A new study reveals that lesbian, gay and bisexual athletes fear homophobia in sports at a widespread level. The study, "Out On The Fields," surveyed about 9,500 LGB athletes in six countries – Australia, Canada, Ireland, New Zealand, the United States and the United Kingdom. It's the largest number of LGB athletes every surveyed for a single study.

Some of the key takeaways:

  • The study features the responses of almost 10k LGB athletes from six different countries. It's a significant number, and that they had that many responses is a reflection of a real shift in the sports world toward inclusion. When I talked with Sue Rankin, she was over the moon about the high level of participation;
  • It's clear that homophobic actions by coaches, athletes and officials create an environment of fear for LGB athletes. Of the respondents, 80% said they had witnessed or experienced homophobic actions in sports.That's a big number and not surprising;
  • The most powerful conclusion the study illuminates is the direct correlation between homophobic actions and athletes being unwilling to come out: "Half of gay men (48%) and nearly 1 in 3 lesbians (32%) said they hid their sexuality in youth sport because they were worried about being rejected by teammates while 31% of gay men and 15% of lesbians were worried about discrimination from coaches and officials."

After reading the lengthy study cover to cover, it's clear that to change the environment of sports, we must change the language and actions of athletes, coaches and officials even when they believe LGB people are not listening or watching. The fact is: They are.

What the study doesn't show is how accepting the sports world actually is for out LGB athletes. The study focuses on the perception of homophobia – either what athletes have seen or just general thoughts about how homophobic sports might be. The study says 78% of respondence believe youth team sports are not safe for LGB people – but it does not explore whether youth team sports ARE actually safe for LGB people.

The study says 19% of gay men and 9% of lesbians reported being physically assaulted, and that at least 82% of respondents had heard anti-LGB slurs. But again, we don't know from the study how these environments have responded to athletes coming out. Overwhelming anecdotal evidence has demonstrated that people in sports behave very differently when an athlete actually comes out – that dynamic was not studied.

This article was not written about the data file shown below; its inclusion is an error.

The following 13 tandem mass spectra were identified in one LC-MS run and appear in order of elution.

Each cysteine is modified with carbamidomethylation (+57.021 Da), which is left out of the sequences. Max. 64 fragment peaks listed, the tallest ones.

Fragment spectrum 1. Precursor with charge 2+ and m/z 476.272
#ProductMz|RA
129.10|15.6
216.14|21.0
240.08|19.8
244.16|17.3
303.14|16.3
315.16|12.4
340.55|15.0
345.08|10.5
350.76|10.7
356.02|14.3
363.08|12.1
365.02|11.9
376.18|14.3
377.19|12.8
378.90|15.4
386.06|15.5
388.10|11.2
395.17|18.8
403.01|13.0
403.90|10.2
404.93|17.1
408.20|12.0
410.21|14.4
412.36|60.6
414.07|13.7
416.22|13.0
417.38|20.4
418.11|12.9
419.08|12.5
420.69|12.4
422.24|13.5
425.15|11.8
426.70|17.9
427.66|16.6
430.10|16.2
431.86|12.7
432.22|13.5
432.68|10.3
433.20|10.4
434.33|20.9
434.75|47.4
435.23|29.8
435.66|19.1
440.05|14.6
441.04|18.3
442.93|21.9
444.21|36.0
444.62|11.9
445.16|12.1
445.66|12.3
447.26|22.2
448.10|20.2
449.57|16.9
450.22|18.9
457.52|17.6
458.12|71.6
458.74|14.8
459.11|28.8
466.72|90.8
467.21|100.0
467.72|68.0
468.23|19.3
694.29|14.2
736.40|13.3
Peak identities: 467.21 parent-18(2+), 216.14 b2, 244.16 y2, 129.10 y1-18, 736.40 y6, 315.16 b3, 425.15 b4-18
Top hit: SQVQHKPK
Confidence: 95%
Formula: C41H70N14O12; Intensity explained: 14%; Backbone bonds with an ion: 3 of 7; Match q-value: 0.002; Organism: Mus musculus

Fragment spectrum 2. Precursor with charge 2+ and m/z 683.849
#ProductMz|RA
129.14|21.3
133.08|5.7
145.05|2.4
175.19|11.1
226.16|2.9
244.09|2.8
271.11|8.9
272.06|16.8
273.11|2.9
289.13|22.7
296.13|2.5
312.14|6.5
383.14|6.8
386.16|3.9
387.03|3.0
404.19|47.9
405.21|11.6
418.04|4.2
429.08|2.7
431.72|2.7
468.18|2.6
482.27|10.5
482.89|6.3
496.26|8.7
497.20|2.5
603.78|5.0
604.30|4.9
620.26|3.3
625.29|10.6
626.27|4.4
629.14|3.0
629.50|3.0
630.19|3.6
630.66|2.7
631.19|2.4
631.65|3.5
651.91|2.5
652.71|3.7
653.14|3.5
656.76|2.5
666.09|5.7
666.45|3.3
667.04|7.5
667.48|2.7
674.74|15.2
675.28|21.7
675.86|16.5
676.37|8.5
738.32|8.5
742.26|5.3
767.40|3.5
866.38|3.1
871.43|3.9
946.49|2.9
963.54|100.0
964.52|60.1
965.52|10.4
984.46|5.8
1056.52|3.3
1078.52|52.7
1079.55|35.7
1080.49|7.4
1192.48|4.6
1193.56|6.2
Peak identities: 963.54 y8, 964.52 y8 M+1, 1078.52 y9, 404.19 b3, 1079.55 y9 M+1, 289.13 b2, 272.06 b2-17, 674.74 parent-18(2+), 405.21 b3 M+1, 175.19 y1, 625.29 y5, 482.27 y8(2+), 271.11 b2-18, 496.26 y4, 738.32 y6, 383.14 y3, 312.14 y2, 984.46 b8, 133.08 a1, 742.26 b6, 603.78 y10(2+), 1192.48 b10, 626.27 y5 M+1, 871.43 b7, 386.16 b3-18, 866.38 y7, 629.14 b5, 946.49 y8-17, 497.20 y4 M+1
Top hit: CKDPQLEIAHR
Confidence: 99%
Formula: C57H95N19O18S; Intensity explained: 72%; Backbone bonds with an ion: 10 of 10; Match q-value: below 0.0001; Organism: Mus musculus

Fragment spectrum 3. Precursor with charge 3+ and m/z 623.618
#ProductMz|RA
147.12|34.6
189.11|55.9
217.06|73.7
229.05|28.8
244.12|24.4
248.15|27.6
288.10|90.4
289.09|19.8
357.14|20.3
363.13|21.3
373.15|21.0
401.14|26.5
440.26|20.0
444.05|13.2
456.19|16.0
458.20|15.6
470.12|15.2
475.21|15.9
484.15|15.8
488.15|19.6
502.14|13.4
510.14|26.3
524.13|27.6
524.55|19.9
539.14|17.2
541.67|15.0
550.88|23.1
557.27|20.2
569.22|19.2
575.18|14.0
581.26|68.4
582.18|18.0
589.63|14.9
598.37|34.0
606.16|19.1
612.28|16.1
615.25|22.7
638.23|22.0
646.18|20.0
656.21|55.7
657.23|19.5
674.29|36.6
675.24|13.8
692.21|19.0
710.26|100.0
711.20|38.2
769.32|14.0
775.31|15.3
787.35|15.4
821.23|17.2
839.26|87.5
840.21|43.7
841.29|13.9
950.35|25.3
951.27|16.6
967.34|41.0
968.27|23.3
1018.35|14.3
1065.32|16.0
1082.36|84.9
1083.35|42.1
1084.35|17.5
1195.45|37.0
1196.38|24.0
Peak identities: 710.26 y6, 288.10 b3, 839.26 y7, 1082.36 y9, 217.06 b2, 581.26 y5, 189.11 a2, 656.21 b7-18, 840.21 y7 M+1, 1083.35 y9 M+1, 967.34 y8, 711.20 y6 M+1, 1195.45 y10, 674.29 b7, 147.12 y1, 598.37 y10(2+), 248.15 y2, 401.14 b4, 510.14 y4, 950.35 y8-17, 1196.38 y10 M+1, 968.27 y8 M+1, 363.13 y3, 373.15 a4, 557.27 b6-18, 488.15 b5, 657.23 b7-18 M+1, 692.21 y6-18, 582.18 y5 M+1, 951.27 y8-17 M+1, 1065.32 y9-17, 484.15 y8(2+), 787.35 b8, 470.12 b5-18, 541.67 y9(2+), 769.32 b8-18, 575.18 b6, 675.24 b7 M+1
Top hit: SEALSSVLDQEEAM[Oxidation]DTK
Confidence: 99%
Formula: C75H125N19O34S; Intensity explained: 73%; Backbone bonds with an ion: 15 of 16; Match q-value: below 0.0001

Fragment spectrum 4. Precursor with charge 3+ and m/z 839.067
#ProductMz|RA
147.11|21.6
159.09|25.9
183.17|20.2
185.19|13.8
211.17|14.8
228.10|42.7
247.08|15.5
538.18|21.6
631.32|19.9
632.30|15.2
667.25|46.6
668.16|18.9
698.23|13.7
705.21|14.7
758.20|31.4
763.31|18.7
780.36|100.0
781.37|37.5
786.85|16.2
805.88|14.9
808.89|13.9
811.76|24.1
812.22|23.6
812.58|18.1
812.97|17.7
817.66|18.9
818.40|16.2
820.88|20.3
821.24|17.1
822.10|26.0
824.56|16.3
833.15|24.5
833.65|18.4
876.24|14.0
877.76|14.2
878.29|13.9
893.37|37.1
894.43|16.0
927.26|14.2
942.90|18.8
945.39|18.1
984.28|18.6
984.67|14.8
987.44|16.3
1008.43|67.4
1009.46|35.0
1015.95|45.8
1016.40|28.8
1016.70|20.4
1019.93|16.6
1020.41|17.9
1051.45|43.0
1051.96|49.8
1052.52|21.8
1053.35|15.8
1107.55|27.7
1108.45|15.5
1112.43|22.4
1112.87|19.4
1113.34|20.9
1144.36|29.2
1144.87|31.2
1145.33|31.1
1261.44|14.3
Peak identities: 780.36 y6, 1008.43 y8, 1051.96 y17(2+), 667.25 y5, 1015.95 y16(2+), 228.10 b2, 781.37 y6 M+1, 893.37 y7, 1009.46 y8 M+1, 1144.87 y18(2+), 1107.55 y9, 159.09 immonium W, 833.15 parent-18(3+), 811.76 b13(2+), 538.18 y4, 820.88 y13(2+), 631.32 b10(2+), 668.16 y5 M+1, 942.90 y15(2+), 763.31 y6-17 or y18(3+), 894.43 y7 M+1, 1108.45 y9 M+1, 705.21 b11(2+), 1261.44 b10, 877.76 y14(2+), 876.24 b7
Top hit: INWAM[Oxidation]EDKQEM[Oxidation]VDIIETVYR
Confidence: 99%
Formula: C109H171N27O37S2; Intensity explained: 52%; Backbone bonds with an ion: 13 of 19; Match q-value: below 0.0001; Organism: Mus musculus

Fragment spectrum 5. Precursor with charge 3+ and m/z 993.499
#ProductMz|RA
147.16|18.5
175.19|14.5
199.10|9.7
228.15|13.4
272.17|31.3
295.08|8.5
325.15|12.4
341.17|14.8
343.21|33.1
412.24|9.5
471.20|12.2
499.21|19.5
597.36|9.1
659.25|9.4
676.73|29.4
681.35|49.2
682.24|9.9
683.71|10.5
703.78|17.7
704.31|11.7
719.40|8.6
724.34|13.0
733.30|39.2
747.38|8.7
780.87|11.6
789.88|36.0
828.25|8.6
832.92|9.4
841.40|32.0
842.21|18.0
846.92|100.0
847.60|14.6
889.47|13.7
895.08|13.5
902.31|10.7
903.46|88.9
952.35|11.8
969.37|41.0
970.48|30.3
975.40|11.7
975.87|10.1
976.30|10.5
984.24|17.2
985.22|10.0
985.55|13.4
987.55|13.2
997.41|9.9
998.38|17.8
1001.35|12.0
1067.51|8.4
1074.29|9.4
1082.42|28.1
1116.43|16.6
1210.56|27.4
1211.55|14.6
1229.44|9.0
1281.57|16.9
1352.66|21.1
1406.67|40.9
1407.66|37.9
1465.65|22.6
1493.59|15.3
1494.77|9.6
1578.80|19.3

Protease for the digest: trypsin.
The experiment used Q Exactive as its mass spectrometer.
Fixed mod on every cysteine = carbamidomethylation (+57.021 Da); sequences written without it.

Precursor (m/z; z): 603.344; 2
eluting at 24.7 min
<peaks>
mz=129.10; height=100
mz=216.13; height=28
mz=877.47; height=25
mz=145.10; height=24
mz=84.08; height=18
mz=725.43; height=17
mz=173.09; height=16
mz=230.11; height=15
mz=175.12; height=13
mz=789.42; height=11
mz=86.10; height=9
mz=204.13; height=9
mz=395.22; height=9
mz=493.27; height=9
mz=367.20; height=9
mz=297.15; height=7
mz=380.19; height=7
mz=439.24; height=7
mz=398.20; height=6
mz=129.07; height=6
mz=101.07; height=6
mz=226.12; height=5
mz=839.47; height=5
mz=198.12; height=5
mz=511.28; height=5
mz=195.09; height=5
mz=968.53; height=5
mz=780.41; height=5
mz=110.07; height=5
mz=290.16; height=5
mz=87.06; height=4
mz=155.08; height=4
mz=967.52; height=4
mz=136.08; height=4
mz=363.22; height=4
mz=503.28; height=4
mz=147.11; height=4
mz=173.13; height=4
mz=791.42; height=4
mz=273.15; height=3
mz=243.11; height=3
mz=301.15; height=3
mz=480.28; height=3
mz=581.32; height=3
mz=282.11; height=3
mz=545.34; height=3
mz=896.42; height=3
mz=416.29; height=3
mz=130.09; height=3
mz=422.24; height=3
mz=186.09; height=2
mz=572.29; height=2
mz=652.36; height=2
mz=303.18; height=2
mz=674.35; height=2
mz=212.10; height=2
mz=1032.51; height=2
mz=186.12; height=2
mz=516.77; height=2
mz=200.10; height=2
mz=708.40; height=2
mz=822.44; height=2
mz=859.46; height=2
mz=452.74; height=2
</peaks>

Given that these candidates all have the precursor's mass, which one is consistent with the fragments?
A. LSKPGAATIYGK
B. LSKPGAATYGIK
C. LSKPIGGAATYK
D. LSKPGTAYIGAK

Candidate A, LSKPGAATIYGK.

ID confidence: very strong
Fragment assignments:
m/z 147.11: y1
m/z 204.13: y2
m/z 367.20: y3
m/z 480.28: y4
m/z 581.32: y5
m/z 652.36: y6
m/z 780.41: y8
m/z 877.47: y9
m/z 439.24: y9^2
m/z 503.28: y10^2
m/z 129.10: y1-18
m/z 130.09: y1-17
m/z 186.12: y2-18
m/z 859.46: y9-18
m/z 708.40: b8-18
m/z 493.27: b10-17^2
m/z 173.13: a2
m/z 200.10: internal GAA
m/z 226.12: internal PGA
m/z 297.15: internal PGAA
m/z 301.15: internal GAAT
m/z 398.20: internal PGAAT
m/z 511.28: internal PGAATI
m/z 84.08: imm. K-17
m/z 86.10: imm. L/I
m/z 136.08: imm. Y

As we've seen over and over and over again, there is a disconnect between the actions of people in sports – namely the use of anti-gay slurs – and how they welcome LGB teammates. Almost all of the hundreds of coming-out stories Outsports has featured over the years follow the same trajectory: Athlete hears homophobic language on her team, assumes her team will reject her once she comes out, finds open arms when she actually comes out, teammates apologize for past language.

Still, the fear these athletes have in the sports world – and that is reflected in the study – is very real. When you hear your coach call an athlete a gay slur, or you hear your teammates say something is "so gay," this drives LGB athletes to stay in the closet and hide in their own fears.

Interestingly, while the study says anti-LGB language and behavior is seen most in American sports, the USA also ranks in the top three countries where LGB athletes are most likely to be out and largely outside the top three in countries where athletes are most likely to stay in the closet.

The bottom line: In addition to anecdotes, there is now an international study of almost 10,000 LGB athletes saying very clearly that homophobic language and actions are hurting them and keeping them in the closet. This is unacceptable.

To read the full report, visit outonthefields.com.